They went to law about it; the state of Oklahoma filed in the United States Supreme Court a suit against the state of Texas. It was contended that the Spanish treaty of 1819 fixed the south bank of the river as the boundary, and Texas claimed that the middle of the river was meant. The United States intervened with the same contention as Oklahoma. On April 11, 1921, the Supreme Court decided that the decision of that court in the Greer County case fixed the boundary along the south bank of the river and that it was, therefore, unnecessary to consider whether the treaty of 1819 by proper construction fixed the boundary along the mid channel or the south bank. But that did not end the controversy, it was really just the beginning. There is a large expanse of flat land called the flood plain lying between the river proper and the bluffs to the south, that was covered by water during occasional floods, and on this area, was some of the most valuable oil producing land. Where was the south bank of the river? Was it the limits of that stream at times of low water, or the much more remote elevations that limited the river in flood time?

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After the suit was filed it developed that the state of Oklahoma was claiming title to the entire river bed from one bank to the other; that the state of Texas was claiming title to the southerly half; that the United States was disputing the claims of both states, and asserting full proprietorship of the southerly half and an interest (because of its relation to Indian allottees) in portions of the northerly half; that a portion of the bed, particularly of the southerly half, had been but recently discovered to be underlaid with strata bearing oil and gas, and to be of great value by reason thereof; that many persons were proceeding to drill for, extract, and appropriate these minerals with uncertain regard for the dispute over the title and for the true ownership; that possession of parts of the bed was being taken by intimidation and force; that in suits for injunction the courts of both states were assuming jurisdiction over the same area; that armed conflict between rival aspirants for the oil and gas had been but narrowly averted and still was imminent; that the militia of Texas had been called to support the orders of its courts, and an effort was being made to have the militia of Oklahoma called for a like purpose; and that these conflicting assertions of jurisdiction were not only likely to result in violence but to cause great waste of the oil and gas.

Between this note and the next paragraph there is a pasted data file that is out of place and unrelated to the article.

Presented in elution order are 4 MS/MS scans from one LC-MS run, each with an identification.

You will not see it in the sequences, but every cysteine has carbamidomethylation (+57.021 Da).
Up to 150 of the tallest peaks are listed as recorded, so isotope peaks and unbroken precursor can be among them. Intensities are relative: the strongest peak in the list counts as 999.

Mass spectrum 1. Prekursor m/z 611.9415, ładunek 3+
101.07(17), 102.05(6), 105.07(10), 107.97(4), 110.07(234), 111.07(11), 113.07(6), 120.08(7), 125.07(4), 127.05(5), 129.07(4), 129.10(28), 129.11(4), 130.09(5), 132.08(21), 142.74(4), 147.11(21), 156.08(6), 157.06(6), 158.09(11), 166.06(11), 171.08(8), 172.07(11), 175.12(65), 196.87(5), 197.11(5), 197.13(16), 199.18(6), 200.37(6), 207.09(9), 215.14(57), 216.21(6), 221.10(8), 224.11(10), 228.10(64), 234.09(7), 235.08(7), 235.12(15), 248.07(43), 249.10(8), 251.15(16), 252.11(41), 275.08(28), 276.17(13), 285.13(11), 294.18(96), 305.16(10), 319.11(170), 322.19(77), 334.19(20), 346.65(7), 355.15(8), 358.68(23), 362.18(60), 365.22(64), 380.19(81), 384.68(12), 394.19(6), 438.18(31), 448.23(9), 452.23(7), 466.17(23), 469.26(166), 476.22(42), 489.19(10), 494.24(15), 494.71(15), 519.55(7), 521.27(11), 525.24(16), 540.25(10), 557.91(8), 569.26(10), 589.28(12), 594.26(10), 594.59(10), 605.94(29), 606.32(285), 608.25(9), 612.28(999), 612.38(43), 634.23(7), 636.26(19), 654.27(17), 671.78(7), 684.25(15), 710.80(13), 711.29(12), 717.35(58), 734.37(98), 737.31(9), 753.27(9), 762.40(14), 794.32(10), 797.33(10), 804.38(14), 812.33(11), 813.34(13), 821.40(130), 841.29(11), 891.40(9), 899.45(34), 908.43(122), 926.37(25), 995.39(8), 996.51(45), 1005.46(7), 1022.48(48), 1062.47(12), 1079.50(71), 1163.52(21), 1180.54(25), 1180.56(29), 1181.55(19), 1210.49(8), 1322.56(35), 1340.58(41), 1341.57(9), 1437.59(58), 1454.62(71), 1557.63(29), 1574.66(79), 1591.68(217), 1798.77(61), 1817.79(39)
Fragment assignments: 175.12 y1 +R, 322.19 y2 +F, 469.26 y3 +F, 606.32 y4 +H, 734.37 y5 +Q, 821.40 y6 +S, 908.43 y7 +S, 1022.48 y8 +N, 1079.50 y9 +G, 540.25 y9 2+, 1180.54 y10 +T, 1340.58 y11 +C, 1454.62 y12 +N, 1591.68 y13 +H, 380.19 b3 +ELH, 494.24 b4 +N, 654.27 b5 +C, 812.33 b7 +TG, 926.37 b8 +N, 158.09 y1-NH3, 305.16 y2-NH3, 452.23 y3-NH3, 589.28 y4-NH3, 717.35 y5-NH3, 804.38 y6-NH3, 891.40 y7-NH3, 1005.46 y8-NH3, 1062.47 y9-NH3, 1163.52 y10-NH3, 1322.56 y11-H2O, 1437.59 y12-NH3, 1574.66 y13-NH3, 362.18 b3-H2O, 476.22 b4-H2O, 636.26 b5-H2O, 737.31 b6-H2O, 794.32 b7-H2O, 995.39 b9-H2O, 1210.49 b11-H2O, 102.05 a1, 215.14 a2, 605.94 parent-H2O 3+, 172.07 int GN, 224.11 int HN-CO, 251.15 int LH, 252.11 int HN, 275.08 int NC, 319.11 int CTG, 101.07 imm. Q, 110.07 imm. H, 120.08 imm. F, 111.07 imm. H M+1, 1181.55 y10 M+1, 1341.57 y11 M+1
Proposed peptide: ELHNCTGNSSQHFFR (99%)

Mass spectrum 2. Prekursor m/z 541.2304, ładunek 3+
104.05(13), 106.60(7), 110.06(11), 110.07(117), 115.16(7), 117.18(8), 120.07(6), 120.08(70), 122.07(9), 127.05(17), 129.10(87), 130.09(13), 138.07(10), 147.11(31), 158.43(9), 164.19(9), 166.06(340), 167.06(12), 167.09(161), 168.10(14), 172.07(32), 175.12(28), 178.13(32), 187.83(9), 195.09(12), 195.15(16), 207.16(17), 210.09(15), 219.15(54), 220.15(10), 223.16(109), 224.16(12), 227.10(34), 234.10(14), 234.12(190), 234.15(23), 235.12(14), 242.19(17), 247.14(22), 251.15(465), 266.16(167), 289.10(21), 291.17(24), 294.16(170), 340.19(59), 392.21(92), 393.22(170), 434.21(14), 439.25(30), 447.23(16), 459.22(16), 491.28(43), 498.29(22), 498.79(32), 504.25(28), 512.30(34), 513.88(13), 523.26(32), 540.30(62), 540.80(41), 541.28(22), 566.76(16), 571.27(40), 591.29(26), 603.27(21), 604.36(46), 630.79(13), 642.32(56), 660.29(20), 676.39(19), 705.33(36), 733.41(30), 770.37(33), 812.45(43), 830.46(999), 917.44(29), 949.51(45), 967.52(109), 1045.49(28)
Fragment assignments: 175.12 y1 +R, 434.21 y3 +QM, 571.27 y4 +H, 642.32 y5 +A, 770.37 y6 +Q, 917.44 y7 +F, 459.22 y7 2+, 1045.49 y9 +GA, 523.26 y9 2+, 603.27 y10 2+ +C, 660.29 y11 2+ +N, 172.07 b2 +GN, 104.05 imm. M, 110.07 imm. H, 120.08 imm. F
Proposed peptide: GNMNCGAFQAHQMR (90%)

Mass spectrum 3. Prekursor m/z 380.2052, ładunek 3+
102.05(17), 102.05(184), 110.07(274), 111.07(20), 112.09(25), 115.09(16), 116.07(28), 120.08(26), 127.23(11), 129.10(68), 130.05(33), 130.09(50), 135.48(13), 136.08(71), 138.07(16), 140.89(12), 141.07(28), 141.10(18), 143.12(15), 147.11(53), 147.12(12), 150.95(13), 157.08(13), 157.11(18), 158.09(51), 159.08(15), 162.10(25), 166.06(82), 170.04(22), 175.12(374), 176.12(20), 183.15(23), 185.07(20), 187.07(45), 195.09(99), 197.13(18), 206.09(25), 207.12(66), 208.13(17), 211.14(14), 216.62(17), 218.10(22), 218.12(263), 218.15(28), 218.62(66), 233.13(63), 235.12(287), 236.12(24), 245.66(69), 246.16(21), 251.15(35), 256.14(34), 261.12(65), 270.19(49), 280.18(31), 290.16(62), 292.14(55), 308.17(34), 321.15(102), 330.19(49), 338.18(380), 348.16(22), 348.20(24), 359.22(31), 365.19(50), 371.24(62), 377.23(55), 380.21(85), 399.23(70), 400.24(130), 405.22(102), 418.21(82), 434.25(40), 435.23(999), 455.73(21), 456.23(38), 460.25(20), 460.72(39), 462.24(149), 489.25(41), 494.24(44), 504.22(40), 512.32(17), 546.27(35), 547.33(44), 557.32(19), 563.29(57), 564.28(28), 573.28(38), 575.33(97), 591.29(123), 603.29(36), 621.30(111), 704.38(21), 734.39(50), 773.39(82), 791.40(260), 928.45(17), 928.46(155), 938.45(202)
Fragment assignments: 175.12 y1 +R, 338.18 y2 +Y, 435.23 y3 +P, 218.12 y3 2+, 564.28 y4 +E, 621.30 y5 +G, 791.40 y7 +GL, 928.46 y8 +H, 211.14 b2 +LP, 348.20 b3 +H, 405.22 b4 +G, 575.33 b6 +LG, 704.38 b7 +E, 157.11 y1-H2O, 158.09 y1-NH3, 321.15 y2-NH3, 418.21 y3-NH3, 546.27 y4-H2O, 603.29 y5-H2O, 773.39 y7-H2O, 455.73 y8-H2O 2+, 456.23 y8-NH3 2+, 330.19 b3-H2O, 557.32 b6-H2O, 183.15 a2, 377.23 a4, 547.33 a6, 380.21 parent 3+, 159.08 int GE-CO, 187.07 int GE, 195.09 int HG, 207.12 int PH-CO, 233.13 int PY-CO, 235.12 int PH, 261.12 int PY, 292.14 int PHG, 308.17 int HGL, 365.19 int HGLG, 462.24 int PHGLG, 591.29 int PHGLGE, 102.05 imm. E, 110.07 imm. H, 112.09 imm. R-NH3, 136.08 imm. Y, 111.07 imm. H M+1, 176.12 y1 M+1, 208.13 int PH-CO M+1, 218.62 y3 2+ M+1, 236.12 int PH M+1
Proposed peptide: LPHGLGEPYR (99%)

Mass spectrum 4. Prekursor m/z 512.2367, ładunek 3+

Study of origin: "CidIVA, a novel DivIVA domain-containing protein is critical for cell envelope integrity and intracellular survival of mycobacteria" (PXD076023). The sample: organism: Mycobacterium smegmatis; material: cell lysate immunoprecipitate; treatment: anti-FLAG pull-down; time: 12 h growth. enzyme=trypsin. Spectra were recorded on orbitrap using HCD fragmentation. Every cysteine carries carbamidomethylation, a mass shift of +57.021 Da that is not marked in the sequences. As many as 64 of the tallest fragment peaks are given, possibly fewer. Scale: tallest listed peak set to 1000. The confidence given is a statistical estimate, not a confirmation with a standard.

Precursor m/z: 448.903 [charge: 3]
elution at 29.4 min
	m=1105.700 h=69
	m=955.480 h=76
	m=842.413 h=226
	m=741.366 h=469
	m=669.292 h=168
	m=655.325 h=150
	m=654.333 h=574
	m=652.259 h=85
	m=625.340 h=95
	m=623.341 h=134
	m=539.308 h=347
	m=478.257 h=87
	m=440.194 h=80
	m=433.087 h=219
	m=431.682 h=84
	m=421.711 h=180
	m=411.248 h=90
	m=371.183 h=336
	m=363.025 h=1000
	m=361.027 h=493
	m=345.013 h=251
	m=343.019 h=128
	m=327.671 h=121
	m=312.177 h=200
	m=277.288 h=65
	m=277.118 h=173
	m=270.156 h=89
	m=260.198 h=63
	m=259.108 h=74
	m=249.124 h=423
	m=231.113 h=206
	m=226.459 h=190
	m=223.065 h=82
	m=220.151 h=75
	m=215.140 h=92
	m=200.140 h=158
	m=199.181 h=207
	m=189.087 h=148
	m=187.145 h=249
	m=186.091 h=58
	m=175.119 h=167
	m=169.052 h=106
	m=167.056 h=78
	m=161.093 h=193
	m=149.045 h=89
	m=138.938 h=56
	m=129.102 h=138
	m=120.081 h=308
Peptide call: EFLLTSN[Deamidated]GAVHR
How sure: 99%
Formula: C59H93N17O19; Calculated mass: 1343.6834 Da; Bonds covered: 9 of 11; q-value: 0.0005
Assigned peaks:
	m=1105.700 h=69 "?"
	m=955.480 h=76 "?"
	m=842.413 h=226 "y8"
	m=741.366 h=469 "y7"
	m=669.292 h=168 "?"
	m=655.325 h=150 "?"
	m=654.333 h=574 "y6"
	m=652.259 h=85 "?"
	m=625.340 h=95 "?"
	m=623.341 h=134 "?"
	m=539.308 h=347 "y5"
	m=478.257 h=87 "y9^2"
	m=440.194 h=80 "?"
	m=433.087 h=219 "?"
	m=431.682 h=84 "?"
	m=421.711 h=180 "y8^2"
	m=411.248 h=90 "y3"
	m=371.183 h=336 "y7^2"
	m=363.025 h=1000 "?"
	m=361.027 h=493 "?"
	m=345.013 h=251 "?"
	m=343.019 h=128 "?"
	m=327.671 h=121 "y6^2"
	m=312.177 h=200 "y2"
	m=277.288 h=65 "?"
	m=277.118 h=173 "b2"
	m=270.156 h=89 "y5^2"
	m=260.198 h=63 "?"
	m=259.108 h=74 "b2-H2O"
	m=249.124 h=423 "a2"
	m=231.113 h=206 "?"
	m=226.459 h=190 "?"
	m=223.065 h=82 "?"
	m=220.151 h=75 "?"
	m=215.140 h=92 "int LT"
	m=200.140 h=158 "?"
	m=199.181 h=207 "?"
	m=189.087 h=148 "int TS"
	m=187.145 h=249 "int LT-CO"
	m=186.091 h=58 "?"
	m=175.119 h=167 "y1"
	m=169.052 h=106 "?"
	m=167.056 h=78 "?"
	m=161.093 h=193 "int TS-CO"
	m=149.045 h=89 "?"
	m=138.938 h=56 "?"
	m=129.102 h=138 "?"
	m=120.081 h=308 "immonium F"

In this emergency the Supreme Court appointed a receiver of the disputed area for a distance of 43 miles up and down the river. He was given authority to control and direct all necessary oil and gas operations on the land pending the suit; he was also directed to ascertain and hold the net proceeds of the oil and gas for the owners ultimately to be determined by the court.

The state of Oklahoma claimed that Red River was a navigable stream and under the law applicable when the United States erected Oklahoma into a state, the title to the land under the river passed to the state. On this point the Supreme Court held that the river is not a navigable stream and therefore the title to the land under it did not repose in the state. Many other interesting contentions were considered and determined (256 U. S. Sup. Ct. Rep. 70). The United States and Oklahoma were united against Texas on certain points, but Oklahoma claimed that title to the river bed did not pass to riparian owners,—the United States claimed the contrary; many of the riparian owners on the north side of the stream being the Indian grantees of the United States.